5. Take unit assessment. Focus on questions 8, 16, 18 (tone); 9, 14, 15 (figurative language/metaphor); and 10, 11, 13 (theme/central idea). Write the mastery response to the short answer and essay question. Determine how you will grade each one. 
  6. Unit plan lessons that align directly with test questions: 
  1. Definitions: lessons 3, 4, 5, 6, 7
  2. Tone: lessons 6, 8, 15
  3. Metaphor: lessons 3, 5
  4. Theme: lessons 9, 10, 11, 13 
  5. Free Verse: lesson 2
  6. Repetition: lesson 11
  7. Point of View: lessons 12, 13 
  8. Heroization (essay on test): lessons 5, 13, 15
  9. Essential Questions: lessons 1, 4, 5, 7, 13 
  1. Grade Target Tasks from Lessons 1, 3, 8, 10, and 13.

Essential Questions

  • What does poetry offer the reader that prose cannot?
  • Does a visual or audio presentation of a poem enhance or detract from the meaning of a poem? 
  • How do poets heroize the influential people in their lives? 

Writing Focus Areas

For all genres of writing, students will practice the habit of dissecting the prompt by breaking it into parts in order to fully grasp the question. In literary analysis writing, students will focus on organizing their writing in the outline and draft stages with a special focus on compare-and-contrast prompts. Students will continue to tackle writing clear thesis statements that thoroughly answer all parts of the prompt. They will also work on supporting their claims with direct quotations. In their culminating project, students will write personal poems about their heroes, in which they will work to maintain a point of view of their choice, incorporating figurative language and imagery.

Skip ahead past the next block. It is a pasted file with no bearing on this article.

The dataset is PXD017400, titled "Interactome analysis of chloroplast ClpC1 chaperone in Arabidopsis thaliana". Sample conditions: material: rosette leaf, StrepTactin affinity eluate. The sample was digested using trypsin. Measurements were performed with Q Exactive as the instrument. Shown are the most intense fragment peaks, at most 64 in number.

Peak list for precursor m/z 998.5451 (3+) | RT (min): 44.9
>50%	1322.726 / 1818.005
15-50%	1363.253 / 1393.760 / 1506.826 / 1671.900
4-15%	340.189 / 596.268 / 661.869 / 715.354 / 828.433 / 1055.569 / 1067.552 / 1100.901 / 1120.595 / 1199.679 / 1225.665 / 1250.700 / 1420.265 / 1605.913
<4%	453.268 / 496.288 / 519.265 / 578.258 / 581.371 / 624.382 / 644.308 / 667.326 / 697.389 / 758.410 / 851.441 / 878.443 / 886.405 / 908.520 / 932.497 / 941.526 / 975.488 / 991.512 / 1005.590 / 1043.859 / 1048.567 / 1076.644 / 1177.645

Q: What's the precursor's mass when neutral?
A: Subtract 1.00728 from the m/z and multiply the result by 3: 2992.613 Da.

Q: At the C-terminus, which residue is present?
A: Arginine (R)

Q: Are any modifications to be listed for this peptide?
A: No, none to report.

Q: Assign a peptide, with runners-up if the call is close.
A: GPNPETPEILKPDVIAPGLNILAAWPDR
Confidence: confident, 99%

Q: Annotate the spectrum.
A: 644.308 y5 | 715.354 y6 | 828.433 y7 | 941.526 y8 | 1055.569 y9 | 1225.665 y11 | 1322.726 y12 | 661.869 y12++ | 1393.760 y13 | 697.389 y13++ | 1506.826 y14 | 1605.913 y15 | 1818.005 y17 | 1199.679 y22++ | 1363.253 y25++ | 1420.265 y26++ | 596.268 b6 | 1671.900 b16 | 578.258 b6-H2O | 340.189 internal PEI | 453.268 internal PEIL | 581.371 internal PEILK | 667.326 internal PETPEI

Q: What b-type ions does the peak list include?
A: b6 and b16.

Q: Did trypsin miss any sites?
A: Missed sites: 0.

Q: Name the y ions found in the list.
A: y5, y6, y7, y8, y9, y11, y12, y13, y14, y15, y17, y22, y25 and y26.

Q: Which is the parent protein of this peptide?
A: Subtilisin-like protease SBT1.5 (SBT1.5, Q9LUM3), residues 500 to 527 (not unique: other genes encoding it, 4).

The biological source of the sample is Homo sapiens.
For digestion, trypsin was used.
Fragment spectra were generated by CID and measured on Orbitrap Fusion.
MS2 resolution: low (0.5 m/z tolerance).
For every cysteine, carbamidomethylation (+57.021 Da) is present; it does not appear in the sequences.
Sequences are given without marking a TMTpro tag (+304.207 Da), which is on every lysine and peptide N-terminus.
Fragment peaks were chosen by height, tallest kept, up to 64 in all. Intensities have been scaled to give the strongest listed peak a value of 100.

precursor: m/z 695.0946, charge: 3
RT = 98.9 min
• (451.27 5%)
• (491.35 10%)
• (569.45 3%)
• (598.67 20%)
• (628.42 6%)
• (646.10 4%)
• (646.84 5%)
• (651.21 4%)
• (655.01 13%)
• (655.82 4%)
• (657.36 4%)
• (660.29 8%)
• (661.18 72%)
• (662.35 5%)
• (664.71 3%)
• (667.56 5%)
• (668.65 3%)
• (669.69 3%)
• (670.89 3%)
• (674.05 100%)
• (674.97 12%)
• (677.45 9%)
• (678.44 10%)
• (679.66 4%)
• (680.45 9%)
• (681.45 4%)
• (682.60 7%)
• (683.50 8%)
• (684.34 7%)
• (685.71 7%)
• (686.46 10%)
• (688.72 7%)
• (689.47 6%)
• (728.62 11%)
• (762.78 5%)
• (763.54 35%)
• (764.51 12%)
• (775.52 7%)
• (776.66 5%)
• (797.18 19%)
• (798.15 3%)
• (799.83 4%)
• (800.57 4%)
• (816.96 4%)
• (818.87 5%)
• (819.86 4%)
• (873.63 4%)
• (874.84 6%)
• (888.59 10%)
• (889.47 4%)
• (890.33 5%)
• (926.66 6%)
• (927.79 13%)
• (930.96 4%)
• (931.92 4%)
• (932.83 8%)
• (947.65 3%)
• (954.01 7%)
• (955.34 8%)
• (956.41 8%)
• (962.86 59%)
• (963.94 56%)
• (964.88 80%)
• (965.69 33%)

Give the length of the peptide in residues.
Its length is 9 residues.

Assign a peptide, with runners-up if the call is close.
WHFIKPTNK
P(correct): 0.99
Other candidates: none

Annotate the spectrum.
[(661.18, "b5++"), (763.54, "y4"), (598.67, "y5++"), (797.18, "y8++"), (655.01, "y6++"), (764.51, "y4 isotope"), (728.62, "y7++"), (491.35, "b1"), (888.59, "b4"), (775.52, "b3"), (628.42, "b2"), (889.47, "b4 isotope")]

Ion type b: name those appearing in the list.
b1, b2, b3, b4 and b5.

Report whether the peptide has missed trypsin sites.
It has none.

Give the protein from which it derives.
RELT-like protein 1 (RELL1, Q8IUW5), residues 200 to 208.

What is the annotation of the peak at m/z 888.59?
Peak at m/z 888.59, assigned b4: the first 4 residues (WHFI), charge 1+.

Narrative Writing Focus Areas

  • Maintains one narrative point of view to develop the character, setting, or plot 
  • Includes two examples of figurative language that help the reader imagine the scene
  • Uses one example of imagery that enhances the tone and meaning of the poem

Spiraling Literary Analysis Writing Focus Area

  • Creates a draft and outline that supports a compare-and-contrast prompt
  • Thoroughly addresses the prompt through a thesis that is clear, complete (answers the whole question), and compelling
  • Supports each claim with at least one direct quotation from the text 
  • Uses paragraphs to separate the different parts of the essay


Literary Terms

poetry, prose, verse, stanza, line, rhyme scheme, free verse, literal language, figurative language, metaphor, simile, personification, hyperbole, onomatopoeia, alliteration, sound device, imagery, sensory details, theme, subtle, repetition, speaker, narrative point of view, first person, second person, third person, limited, omniscient perspective, heroize, mood, repetition, contrast, rhyme scheme, compare and contrast, tone



Supporting All Students

In order to ensure that all students are able to access the texts and tasks in this unit, it is incredibly important to intellectually prepare to teach the unit prior to launching the unit. Use the intellectual preparation protocol and the Unit Launch to determine which support students will need. To learn more, visit the Supporting all Students teacher tool.

Content Knowledge and Connections

  • Maya Angelou
  • Poetry vs. prose

Lesson Map

Common Core Standards

Core Standards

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Unit 5

Fleeing Conflict: Refugee & The Unwanted